When you’re new: ‘flyfrisk’ versus FOB

Lettuce in Greenland

Photo by Filip Gielda. Original post: What’s luxury to eat in Greenland.

Flyfrisk. This is a term often used in Greenland to describe people who have arrived ‘fresh off the plane’.

It might have originally referred to vegetables and other goods such as milk that are flown into the country ‘fresh’, but in Greenland it is more often than not discussed in the human context.

When someone says that you are ‘flyfrisk’, it means that you are new and don’t know how things work around here. For Greenlanders it is typically a Dane who asks stupid questions because they don’t know the system. In general, it describes anyone new.

I often wondered whether being called ‘flyfrisk’ was a neutral term. I think it is more of a matter-of-fact term and not a derogatory one, but I’ve also heard that it could be a positive one. I’ve more often than not heard it in a slightly negative context, however. And to battle the dilemma of being ‘new’, I know that sometimes the newbies who come to Greenland claim the term as their own, using it as an armour.

It’s always better to say it yourself before someone else does, right?

Meet the FOB

Yet, I shirk the term. As with any other wordplay, one makes their own associations based on their own assumptions or experiences.

In the area where I grew up in Australia, we used the acronym ‘FOB’ meaning ‘Fresh Off The Boat’. This term was used most during high school, where the different cliques would be called different names. Names like the basketballers, the cool kids, the druggies, and the FOBs.

A FOB in Australia (and apparently also in the USA) was the most Asian of Asians, the ones who still clung to their yellow roots. It was the untoward side of the Orient. I think for most high school kids, at least among the Asian community, the term FOB was a negative term and something you absolutely didn’t want to be. It was as bad as being called slanty-eyed. If a white person called you that, it would be definitely degrading. However, I think FOB was more often used by Asians who had already acclimatised to Western culture. I never really asked those dubbed FOBs themselves what they thought of the term. I also never really thought about the fact that we might have wanted to be ‘whiter’ because it was cooler. Not that being white was always associated with being cool, but they were the majority and the power brokers in many scenarios.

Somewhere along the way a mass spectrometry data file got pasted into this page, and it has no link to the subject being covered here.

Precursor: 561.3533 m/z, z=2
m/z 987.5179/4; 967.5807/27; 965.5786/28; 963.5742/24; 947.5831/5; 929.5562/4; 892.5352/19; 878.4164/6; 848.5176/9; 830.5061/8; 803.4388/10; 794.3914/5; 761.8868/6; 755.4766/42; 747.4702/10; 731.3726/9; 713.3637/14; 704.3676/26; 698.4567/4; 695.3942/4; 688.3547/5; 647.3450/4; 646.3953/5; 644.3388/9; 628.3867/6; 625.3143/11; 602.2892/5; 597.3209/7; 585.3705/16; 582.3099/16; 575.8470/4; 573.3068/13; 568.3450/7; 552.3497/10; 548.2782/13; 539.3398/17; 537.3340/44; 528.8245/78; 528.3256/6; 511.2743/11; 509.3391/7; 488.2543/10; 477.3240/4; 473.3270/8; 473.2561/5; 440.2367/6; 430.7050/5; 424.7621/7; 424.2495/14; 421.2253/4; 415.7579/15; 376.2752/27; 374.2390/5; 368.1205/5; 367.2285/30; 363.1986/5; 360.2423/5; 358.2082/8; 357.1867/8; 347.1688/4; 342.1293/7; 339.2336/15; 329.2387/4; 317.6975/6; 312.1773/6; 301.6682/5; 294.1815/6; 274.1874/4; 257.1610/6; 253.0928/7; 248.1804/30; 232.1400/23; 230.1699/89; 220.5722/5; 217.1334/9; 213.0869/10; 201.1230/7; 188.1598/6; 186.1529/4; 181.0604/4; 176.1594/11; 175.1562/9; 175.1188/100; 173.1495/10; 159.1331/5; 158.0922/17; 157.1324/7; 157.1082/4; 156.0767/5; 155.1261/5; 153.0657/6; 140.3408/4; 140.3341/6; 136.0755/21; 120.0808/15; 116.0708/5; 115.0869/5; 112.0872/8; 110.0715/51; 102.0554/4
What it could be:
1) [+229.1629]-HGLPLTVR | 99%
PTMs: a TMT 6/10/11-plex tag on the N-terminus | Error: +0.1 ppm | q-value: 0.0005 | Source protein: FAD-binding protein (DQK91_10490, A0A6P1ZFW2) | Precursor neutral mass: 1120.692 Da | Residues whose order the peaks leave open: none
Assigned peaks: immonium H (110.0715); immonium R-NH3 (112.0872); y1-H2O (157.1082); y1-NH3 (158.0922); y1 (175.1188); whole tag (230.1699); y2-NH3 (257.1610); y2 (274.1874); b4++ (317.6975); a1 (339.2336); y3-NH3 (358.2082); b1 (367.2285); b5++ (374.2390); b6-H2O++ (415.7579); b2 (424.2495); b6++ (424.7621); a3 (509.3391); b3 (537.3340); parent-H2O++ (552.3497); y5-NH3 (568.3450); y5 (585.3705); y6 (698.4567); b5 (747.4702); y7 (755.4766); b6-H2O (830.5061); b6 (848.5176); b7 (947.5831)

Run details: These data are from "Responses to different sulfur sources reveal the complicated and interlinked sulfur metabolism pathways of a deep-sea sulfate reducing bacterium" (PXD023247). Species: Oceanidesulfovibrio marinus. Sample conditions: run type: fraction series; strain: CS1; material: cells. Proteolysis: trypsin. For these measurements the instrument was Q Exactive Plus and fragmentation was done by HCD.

Why FOB is degrading

I tried to find out if FOB was ever a positive term. I wanted to know if there was any correlation with ‘Fresh Off The Boat’ and fresh vegetables or goods, but I didn’t find anything (or did not dig deep enough). The other connotation why I think FOB might be considered degrading was that it was originally used to describe refugees. Therefore the FOB was of the lowest pecking order. It suggested that you didn’t have much money, spoke with a funny accent, and that your parents probably bargained loudly at the shops. When I reached university age, I became aware of another FOB – the Rich Asian Kid. They would fly to Australia for an education and they would be able to buy a house and convertible on the day that they arrived because mummy and daddy paid for it. The Fresh FOB took a plane and could afford to buy shit.

The link between FOB and flyfrisk

So when anyone in Greenland says ‘flyfrisk’, my brain immediately jumps to all of the associations above. It is a complicated process of thought, and it is for that very reason I’m not sure that ‘flyfrisk’ is a negative or neutral term.

Does anyone know? 

2 thoughts on “When you’re new: ‘flyfrisk’ versus FOB

  1. Both terms also sound to me fairly degrading. I mean I’ve never been told anything like that except when I was new in the army but even there it aint nice.
    I always wonder why people (natives I cant use for example for USA and Australia as I guess the real native population wont really use for example FOB…) in countries have to create terms to describe “new” people, often in bad ways. Humans can be really weird

Share your thoughts - make the world more beautiful.

Fill in your details below or click an icon to log in:

WordPress.com Logo

You are commenting using your WordPress.com account. Log Out / Change )

Twitter picture

You are commenting using your Twitter account. Log Out / Change )

Facebook photo

You are commenting using your Facebook account. Log Out / Change )

Google+ photo

You are commenting using your Google+ account. Log Out / Change )

Connecting to %s